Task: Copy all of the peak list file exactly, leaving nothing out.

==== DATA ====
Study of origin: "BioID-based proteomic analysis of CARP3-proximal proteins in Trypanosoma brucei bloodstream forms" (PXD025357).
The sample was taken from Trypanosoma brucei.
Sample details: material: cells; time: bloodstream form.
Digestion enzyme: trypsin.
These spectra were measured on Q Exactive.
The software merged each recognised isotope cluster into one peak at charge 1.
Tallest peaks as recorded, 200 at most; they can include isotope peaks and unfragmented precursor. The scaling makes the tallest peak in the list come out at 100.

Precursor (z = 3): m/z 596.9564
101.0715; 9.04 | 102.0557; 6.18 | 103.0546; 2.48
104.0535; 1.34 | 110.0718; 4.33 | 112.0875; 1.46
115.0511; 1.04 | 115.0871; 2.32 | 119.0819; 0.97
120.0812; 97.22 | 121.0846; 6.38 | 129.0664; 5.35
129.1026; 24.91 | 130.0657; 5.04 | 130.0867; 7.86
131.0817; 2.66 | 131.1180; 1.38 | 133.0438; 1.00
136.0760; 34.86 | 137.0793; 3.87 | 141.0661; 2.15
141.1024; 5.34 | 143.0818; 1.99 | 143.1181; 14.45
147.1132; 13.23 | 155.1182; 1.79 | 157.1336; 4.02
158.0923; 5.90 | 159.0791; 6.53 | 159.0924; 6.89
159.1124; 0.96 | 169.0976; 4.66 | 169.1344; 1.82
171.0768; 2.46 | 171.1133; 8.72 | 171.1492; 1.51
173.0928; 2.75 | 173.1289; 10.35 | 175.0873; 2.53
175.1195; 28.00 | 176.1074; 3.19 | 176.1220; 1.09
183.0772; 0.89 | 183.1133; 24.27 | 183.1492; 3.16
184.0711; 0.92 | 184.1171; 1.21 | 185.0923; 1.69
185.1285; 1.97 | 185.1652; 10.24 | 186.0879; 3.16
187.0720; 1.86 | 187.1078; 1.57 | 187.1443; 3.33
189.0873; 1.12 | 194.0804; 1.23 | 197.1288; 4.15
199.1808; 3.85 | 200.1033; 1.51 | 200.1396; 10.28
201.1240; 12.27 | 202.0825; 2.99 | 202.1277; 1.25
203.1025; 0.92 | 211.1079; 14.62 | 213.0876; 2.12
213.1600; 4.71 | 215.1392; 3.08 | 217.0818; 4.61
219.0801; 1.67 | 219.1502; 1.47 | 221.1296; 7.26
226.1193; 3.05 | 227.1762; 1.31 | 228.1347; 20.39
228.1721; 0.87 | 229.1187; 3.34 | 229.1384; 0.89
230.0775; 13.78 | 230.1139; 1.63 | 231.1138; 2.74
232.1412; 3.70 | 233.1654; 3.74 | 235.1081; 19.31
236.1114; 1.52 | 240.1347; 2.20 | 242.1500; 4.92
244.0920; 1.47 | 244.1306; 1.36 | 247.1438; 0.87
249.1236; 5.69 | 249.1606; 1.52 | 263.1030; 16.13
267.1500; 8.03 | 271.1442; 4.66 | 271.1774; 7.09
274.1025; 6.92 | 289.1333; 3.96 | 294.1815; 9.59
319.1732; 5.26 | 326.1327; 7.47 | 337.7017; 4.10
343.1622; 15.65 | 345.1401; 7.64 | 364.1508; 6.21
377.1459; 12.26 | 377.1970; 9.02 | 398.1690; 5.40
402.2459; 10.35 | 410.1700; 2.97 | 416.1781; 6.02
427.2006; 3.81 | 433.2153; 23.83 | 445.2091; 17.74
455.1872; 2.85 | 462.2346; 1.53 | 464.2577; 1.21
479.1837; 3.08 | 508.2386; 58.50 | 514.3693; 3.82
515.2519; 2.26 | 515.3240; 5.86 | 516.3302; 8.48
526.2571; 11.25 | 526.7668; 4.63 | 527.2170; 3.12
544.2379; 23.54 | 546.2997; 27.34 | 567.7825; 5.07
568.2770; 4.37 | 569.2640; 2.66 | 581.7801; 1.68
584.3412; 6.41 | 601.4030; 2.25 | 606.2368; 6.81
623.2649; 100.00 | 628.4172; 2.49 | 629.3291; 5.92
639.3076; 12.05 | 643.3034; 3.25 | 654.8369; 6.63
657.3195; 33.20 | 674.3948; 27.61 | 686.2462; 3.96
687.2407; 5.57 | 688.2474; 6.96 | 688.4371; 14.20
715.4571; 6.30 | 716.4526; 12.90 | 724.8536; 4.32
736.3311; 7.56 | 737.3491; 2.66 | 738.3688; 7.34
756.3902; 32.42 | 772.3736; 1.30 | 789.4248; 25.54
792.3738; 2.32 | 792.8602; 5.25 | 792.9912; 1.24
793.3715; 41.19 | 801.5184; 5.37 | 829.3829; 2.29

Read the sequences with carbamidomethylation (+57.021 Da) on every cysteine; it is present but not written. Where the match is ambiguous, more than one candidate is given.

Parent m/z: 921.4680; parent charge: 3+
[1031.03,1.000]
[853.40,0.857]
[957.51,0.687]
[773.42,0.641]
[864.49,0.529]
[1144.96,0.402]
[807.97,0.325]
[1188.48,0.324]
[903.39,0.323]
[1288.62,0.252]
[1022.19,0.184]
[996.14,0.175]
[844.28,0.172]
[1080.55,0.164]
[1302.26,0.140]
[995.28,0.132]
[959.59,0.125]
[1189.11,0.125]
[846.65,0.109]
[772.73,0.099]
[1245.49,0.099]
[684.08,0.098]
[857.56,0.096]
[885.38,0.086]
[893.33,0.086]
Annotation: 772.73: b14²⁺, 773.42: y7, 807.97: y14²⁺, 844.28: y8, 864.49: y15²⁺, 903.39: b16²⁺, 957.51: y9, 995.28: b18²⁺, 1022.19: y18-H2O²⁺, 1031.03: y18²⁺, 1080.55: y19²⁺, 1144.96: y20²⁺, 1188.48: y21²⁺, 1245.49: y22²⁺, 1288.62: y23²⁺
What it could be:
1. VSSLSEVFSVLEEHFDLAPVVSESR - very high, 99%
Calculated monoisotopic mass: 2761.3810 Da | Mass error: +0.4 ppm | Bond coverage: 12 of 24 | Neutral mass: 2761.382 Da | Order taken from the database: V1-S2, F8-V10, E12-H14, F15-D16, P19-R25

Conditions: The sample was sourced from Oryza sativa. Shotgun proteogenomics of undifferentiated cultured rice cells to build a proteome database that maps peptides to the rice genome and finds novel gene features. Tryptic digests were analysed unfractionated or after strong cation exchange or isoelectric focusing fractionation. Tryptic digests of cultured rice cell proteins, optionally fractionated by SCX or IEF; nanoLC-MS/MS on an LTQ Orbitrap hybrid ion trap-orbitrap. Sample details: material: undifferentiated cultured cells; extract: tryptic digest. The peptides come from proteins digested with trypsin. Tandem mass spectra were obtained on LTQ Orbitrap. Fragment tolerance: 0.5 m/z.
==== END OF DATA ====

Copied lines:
Study of origin: "BioID-based proteomic analysis of CARP3-proximal proteins in Trypanosoma brucei bloodstream forms" (PXD025357).
The sample was taken from Trypanosoma brucei.
Sample details: material: cells; time: bloodstream form.
Digestion enzyme: trypsin.
These spectra were measured on Q Exactive.
The software merged each recognised isotope cluster into one peak at charge 1.
Tallest peaks as recorded, 200 at most; they can include isotope peaks and unfragmented precursor. The scaling makes the tallest peak in the list come out at 100.

Precursor (z = 3): m/z 596.9564
101.0715; 9.04 | 102.0557; 6.18 | 103.0546; 2.48
104.0535; 1.34 | 110.0718; 4.33 | 112.0875; 1.46
115.0511; 1.04 | 115.0871; 2.32 | 119.0819; 0.97
120.0812; 97.22 | 121.0846; 6.38 | 129.0664; 5.35
129.1026; 24.91 | 130.0657; 5.04 | 130.0867; 7.86
131.0817; 2.66 | 131.1180; 1.38 | 133.0438; 1.00
136.0760; 34.86 | 137.0793; 3.87 | 141.0661; 2.15
141.1024; 5.34 | 143.0818; 1.99 | 143.1181; 14.45
147.1132; 13.23 | 155.1182; 1.79 | 157.1336; 4.02
158.0923; 5.90 | 159.0791; 6.53 | 159.0924; 6.89
159.1124; 0.96 | 169.0976; 4.66 | 169.1344; 1.82
171.0768; 2.46 | 171.1133; 8.72 | 171.1492; 1.51
173.0928; 2.75 | 173.1289; 10.35 | 175.0873; 2.53
175.1195; 28.00 | 176.1074; 3.19 | 176.1220; 1.09
183.0772; 0.89 | 183.1133; 24.27 | 183.1492; 3.16
184.0711; 0.92 | 184.1171; 1.21 | 185.0923; 1.69
185.1285; 1.97 | 185.1652; 10.24 | 186.0879; 3.16
187.0720; 1.86 | 187.1078; 1.57 | 187.1443; 3.33
189.0873; 1.12 | 194.0804; 1.23 | 197.1288; 4.15
199.1808; 3.85 | 200.1033; 1.51 | 200.1396; 10.28
201.1240; 12.27 | 202.0825; 2.99 | 202.1277; 1.25
203.1025; 0.92 | 211.1079; 14.62 | 213.0876; 2.12
213.1600; 4.71 | 215.1392; 3.08 | 217.0818; 4.61
219.0801; 1.67 | 219.1502; 1.47 | 221.1296; 7.26
226.1193; 3.05 | 227.1762; 1.31 | 228.1347; 20.39
228.1721; 0.87 | 229.1187; 3.34 | 229.1384; 0.89
230.0775; 13.78 | 230.1139; 1.63 | 231.1138; 2.74
232.1412; 3.70 | 233.1654; 3.74 | 235.1081; 19.31
236.1114; 1.52 | 240.1347; 2.20 | 242.1500; 4.92
244.0920; 1.47 | 244.1306; 1.36 | 247.1438; 0.87
249.1236; 5.69 | 249.1606; 1.52 | 263.1030; 16.13
267.1500; 8.03 | 271.1442; 4.66 | 271.1774; 7.09
274.1025; 6.92 | 289.1333; 3.96 | 294.1815; 9.59
319.1732; 5.26 | 326.1327; 7.47 | 337.7017; 4.10
343.1622; 15.65 | 345.1401; 7.64 | 364.1508; 6.21
377.1459; 12.26 | 377.1970; 9.02 | 398.1690; 5.40
402.2459; 10.35 | 410.1700; 2.97 | 416.1781; 6.02
427.2006; 3.81 | 433.2153; 23.83 | 445.2091; 17.74
455.1872; 2.85 | 462.2346; 1.53 | 464.2577; 1.21
479.1837; 3.08 | 508.2386; 58.50 | 514.3693; 3.82
515.2519; 2.26 | 515.3240; 5.86 | 516.3302; 8.48
526.2571; 11.25 | 526.7668; 4.63 | 527.2170; 3.12
544.2379; 23.54 | 546.2997; 27.34 | 567.7825; 5.07
568.2770; 4.37 | 569.2640; 2.66 | 581.7801; 1.68
584.3412; 6.41 | 601.4030; 2.25 | 606.2368; 6.81
623.2649; 100.00 | 628.4172; 2.49 | 629.3291; 5.92
639.3076; 12.05 | 643.3034; 3.25 | 654.8369; 6.63
657.3195; 33.20 | 674.3948; 27.61 | 686.2462; 3.96
687.2407; 5.57 | 688.2474; 6.96 | 688.4371; 14.20
715.4571; 6.30 | 716.4526; 12.90 | 724.8536; 4.32
736.3311; 7.56 | 737.3491; 2.66 | 738.3688; 7.34
756.3902; 32.42 | 772.3736; 1.30 | 789.4248; 25.54
792.3738; 2.32 | 792.8602; 5.25 | 792.9912; 1.24
793.3715; 41.19 | 801.5184; 5.37 | 829.3829; 2.29

Read the sequences with carbamidomethylation (+57.021 Da) on every cysteine; it is present but not written. Where the match is ambiguous, more than one candidate is given.

Parent m/z: 921.4680; parent charge: 3+
[1031.03,1.000]
[853.40,0.857]
[957.51,0.687]
[773.42,0.641]
[864.49,0.529]
[1144.96,0.402]
[807.97,0.325]
[1188.48,0.324]
[903.39,0.323]
[1288.62,0.252]
[1022.19,0.184]
[996.14,0.175]
[844.28,0.172]
[1080.55,0.164]
[1302.26,0.140]
[995.28,0.132]
[959.59,0.125]
[1189.11,0.125]
[846.65,0.109]
[772.73,0.099]
[1245.49,0.099]
[684.08,0.098]
[857.56,0.096]
[885.38,0.086]
[893.33,0.086]
Annotation: 772.73: b14²⁺, 773.42: y7, 807.97: y14²⁺, 844.28: y8, 864.49: y15²⁺, 903.39: b16²⁺, 957.51: y9, 995.28: b18²⁺, 1022.19: y18-H2O²⁺, 1031.03: y18²⁺, 1080.55: y19²⁺, 1144.96: y20²⁺, 1188.48: y21²⁺, 1245.49: y22²⁺, 1288.62: y23²⁺
What it could be:
1. VSSLSEVFSVLEEHFDLAPVVSESR - very high, 99%
Calculated monoisotopic mass: 2761.3810 Da | Mass error: +0.4 ppm | Bond coverage: 12 of 24 | Neutral mass: 2761.382 Da | Order taken from the database: V1-S2, F8-V10, E12-H14, F15-D16, P19-R25

Conditions: The sample was sourced from Oryza sativa. Shotgun proteogenomics of undifferentiated cultured rice cells to build a proteome database that maps peptides to the rice genome and finds novel gene features. Tryptic digests were analysed unfractionated or after strong cation exchange or isoelectric focusing fractionation. Tryptic digests of cultured rice cell proteins, optionally fractionated by SCX or IEF; nanoLC-MS/MS on an LTQ Orbitrap hybrid ion trap-orbitrap. Sample details: material: undifferentiated cultured cells; extract: tryptic digest. The peptides come from proteins digested with trypsin. Tandem mass spectra were obtained on LTQ Orbitrap. Fragment tolerance: 0.5 m/z.